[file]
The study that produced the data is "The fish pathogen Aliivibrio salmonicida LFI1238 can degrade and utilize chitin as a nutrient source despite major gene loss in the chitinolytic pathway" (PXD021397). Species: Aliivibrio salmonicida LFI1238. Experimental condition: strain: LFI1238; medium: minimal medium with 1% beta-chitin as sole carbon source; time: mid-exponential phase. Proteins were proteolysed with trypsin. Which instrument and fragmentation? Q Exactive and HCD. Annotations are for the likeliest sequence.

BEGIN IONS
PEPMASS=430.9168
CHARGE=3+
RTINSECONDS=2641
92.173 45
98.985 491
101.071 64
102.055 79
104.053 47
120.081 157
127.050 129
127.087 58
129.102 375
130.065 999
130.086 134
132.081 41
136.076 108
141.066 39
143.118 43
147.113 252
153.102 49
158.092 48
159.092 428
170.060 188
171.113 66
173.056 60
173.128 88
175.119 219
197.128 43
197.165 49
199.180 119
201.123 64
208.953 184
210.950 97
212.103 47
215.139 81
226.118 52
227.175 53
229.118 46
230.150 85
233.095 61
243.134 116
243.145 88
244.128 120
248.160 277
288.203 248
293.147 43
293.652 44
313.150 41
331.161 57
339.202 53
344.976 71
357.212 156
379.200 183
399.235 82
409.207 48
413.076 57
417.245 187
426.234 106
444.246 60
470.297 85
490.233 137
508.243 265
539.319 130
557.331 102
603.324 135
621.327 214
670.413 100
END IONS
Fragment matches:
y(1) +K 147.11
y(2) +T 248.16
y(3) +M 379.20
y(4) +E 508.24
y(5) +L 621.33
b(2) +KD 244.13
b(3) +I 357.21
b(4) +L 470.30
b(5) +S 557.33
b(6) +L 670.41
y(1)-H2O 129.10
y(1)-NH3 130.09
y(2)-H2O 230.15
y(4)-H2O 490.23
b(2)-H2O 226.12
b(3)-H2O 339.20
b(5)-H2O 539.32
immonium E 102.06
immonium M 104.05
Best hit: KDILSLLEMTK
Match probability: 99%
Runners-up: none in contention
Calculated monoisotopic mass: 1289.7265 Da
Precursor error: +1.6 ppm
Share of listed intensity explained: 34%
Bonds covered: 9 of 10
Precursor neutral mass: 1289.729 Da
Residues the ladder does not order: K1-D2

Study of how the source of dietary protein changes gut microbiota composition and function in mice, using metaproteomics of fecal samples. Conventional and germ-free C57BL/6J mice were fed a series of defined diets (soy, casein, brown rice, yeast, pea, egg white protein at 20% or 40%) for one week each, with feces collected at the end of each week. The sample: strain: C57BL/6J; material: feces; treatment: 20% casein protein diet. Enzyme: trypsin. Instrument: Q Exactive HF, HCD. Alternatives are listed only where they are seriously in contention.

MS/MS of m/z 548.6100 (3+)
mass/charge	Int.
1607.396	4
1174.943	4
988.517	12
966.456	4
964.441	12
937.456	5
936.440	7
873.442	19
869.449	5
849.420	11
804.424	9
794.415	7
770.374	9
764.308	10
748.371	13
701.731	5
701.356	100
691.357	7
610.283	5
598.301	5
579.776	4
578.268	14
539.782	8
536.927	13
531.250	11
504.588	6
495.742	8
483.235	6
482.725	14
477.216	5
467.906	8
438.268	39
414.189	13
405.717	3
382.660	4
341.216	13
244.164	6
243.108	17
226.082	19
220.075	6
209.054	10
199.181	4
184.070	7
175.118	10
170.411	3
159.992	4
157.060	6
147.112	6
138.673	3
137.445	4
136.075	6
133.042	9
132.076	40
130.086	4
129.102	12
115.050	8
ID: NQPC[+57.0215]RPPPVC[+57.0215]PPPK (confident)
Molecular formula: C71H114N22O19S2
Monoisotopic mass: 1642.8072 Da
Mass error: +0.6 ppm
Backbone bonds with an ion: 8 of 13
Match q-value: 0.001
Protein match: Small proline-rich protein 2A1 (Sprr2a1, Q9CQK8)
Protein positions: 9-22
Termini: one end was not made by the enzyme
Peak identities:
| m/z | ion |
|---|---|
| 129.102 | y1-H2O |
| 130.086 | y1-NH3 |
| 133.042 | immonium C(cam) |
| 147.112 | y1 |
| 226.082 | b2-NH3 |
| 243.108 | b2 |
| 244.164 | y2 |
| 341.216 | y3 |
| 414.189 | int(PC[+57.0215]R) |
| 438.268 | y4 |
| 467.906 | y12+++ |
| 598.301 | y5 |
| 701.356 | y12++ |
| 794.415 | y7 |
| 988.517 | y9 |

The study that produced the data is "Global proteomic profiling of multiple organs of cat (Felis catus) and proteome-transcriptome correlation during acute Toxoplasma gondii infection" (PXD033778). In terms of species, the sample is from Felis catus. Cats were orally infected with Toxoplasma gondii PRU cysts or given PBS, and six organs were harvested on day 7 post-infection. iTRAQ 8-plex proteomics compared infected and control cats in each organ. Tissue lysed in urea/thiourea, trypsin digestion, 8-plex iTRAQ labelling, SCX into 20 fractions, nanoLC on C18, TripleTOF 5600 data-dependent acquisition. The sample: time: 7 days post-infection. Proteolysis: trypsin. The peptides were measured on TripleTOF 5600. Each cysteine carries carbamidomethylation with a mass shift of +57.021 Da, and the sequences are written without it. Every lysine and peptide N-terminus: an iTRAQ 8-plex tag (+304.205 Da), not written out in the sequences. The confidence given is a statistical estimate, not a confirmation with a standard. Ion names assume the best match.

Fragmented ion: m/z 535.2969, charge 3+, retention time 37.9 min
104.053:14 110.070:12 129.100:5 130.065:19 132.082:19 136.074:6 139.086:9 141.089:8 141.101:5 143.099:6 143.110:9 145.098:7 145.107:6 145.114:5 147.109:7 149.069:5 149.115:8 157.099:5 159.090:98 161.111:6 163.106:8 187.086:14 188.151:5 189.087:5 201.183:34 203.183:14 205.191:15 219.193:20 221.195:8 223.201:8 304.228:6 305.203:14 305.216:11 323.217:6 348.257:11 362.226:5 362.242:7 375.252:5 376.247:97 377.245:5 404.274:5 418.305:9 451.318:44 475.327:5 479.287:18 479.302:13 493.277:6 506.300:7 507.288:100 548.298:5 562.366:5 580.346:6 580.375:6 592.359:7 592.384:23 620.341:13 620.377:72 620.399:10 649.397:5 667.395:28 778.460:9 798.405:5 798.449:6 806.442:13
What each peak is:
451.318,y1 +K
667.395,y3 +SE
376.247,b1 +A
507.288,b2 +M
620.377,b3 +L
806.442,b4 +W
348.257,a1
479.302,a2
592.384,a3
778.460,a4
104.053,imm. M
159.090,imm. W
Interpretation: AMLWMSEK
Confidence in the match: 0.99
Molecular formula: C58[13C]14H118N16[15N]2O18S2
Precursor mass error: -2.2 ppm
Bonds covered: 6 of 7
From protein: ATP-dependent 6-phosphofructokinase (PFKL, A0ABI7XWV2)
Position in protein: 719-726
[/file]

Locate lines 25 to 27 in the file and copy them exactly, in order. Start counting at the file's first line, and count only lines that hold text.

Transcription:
170.060 188
171.113 66
173.056 60